January 2018: Worst-case global warming scenarios not credible: Study
PARIS (AFP) – Earth’s surface will almost certainly not warm up four or five degrees Celsius by 2100, according to a study released Wednesday (Jan 17) which, if correct, voids worst-case UN climate change predictions.
A revised calculation of how greenhouse gases drive up the planet’s temperature reduces the range of possible end-of-century outcomes by more than half, researchers said in the report, published in the journal Nature.
February: ‘Sinking’ Pacific nation Tuvalu is actually getting bigger, new research reveals
The Pacific nation of Tuvalu — long seen as a prime candidate to disappear as climate change forces up sea levels — is actually growing in size, new research shows.
A University of Auckland study examined changes in the geography of Tuvalu’s nine atolls and 101 reef islands between 1971 and 2014, using aerial photographs and satellite imagery.
It found eight of the atolls and almost three-quarters of the islands grew during the study period, lifting Tuvalu’s total land area by 2.9 percent, even though sea levels in the country rose at twice the global average.
March: BBC forced to retract false claim about hurricanes
You may recall the above report by the BBC, which described how bad last year’s Atlantic hurricane season was, before commenting at the end: “A warmer world is bringing us a greater number of hurricanes and a greater risk of a hurricane becoming the most powerful category 5.” I fired off a complaint, which at first they did their best to dodge. After my refusal to accept their reply, they have now been forced to back down
April: Corals can withstand another 100-250 Years of climate change, new study
Heat-tolerant genes may spread through coral populations fast enough to give the marine creatures a tool to survive another 100-250 years of warming in our oceans.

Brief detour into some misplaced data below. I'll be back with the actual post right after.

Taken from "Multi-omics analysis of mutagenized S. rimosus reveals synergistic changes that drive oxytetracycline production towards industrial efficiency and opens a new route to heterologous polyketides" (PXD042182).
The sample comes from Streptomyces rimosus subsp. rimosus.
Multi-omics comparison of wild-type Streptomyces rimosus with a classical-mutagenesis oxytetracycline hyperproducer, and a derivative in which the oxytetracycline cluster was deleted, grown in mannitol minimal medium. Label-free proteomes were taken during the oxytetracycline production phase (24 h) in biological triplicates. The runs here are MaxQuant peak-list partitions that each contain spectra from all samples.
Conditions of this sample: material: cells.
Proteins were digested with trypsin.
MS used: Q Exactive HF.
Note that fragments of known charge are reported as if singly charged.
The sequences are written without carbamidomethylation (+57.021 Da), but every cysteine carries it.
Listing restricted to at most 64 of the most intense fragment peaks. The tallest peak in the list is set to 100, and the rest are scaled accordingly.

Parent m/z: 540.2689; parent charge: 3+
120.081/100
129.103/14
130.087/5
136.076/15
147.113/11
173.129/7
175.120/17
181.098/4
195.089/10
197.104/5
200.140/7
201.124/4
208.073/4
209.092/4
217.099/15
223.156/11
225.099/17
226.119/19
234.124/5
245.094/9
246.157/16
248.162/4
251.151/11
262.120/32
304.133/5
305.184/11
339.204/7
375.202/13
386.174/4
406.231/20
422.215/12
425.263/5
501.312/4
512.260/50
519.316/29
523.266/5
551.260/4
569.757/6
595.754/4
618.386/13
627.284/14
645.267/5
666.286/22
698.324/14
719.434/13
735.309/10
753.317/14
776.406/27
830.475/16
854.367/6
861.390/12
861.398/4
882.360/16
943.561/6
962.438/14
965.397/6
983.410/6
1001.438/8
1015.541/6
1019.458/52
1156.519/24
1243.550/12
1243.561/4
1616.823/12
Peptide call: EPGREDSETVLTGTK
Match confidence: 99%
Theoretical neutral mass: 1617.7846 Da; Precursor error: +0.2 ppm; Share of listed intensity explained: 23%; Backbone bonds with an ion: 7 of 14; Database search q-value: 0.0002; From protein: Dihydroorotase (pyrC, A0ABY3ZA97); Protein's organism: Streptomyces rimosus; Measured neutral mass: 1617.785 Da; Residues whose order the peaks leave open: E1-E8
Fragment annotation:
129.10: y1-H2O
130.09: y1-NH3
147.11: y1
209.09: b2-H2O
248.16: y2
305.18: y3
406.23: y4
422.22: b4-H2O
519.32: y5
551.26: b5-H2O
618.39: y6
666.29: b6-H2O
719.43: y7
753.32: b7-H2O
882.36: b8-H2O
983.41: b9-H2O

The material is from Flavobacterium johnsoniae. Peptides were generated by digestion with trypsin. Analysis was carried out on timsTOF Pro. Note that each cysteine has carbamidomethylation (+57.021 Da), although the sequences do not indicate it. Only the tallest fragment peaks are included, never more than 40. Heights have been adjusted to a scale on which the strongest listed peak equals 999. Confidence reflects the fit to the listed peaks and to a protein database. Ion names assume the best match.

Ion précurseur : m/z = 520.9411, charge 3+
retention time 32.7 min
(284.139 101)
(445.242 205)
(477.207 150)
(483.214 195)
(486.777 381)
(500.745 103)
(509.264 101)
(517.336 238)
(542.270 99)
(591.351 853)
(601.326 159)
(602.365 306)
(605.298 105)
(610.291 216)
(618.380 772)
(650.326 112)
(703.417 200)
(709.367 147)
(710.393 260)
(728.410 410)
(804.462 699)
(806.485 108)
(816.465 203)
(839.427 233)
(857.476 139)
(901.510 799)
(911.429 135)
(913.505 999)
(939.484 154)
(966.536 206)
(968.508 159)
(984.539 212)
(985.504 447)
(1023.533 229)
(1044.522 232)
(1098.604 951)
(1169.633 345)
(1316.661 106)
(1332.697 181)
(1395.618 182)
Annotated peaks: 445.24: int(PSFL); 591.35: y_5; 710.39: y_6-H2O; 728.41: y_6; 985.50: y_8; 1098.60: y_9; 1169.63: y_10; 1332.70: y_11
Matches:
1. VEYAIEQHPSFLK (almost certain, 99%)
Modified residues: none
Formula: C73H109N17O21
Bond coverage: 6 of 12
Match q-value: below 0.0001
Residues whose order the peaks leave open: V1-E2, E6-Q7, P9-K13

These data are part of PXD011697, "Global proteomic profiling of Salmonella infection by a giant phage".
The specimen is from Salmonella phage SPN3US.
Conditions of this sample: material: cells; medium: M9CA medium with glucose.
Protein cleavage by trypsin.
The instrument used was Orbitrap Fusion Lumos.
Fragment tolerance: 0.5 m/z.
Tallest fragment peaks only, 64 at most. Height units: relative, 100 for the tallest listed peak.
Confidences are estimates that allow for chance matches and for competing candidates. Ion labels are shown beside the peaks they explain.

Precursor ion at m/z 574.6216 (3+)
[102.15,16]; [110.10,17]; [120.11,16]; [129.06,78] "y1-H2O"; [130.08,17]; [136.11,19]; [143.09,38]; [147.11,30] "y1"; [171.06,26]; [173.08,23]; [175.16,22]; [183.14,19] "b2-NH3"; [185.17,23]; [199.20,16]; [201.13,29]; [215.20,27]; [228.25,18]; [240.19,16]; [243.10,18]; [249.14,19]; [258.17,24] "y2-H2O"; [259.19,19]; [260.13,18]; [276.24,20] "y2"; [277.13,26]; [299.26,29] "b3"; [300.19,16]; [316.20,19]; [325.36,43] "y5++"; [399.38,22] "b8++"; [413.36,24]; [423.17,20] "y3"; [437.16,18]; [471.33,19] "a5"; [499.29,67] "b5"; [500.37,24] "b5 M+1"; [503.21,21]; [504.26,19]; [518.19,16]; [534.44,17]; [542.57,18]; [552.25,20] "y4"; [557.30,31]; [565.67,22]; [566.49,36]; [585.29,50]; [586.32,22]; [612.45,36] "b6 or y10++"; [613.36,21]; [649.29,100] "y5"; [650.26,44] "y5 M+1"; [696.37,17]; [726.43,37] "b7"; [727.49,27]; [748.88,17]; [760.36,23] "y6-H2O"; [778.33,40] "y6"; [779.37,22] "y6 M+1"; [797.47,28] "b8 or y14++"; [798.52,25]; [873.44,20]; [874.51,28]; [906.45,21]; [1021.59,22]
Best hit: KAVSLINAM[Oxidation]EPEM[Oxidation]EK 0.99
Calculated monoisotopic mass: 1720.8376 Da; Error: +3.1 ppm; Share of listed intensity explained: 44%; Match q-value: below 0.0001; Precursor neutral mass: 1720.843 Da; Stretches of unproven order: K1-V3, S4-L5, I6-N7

May: Climate change causes beaches to grow by 3,660 square kilometers
Since 1984 humans have gushed forth 64% of our entire emissions from fossil fuels. (Fully 282,000 megatons of deplorable carbon “pollution”.) During this time, satellite images show that 24% of our beaches shrank, while 28% grew. Thus we can say that thanks to the carbon apocalypse there are 3,660 sq kms more global beaches now than there were thirty years ago.
June: Antarctica not losing ice, NASA researcher finds
NASA glaciologist Jay Zwally says his new study will show, once again, the eastern Antarctic ice sheet is gaining enough ice to offset losses in the west.
July: National Geographic admits they were wrong about notorious starving polar bear-climate claims
The narrative behind the viral photo of a polar bear starving, reportedly thanks to climate change, has been called into question by the National Geographic photographer who took it in the first place.
August: New study shows declining risk and increasing resilience to extreme weather in France
This risk factor for French residents of cities stricken by a disaster has been falling with every passing decade.
September: Coral bleaching is a natural event that has gone on for centuries, new study
Coral bleaching has been a regular feature of the Great Barrier Reef for the past 400 years, with evidence of repeated mass events dating back to well before European settlement and the start of the industrial revolution.
October: Climate predictions could be wrong in UK and Europe
Current climate change predictions in the UK and parts of Europe may be inaccurate, a study conducted by researchers from the University of Lincoln, UK, and the University of Liège, Belgium, suggests.
November: Number and intensity of US hurricanes have remained constant since 1900
There’s been “no trend” in the number and intensity of hurricanes hitting the continental U.S. and the normalized damages caused by such storms over the past 117 years, according to a new study.
December: Alarmist sea level rise scenarios unlikely, says climate scientist Judith Curry
A catastrophic rise in sea levels is unlikely this century, with recent experience falling within the range of natural variability over the past several thousand years, according to a report on peer-reviewed studies by US climate scientist Judith Curry.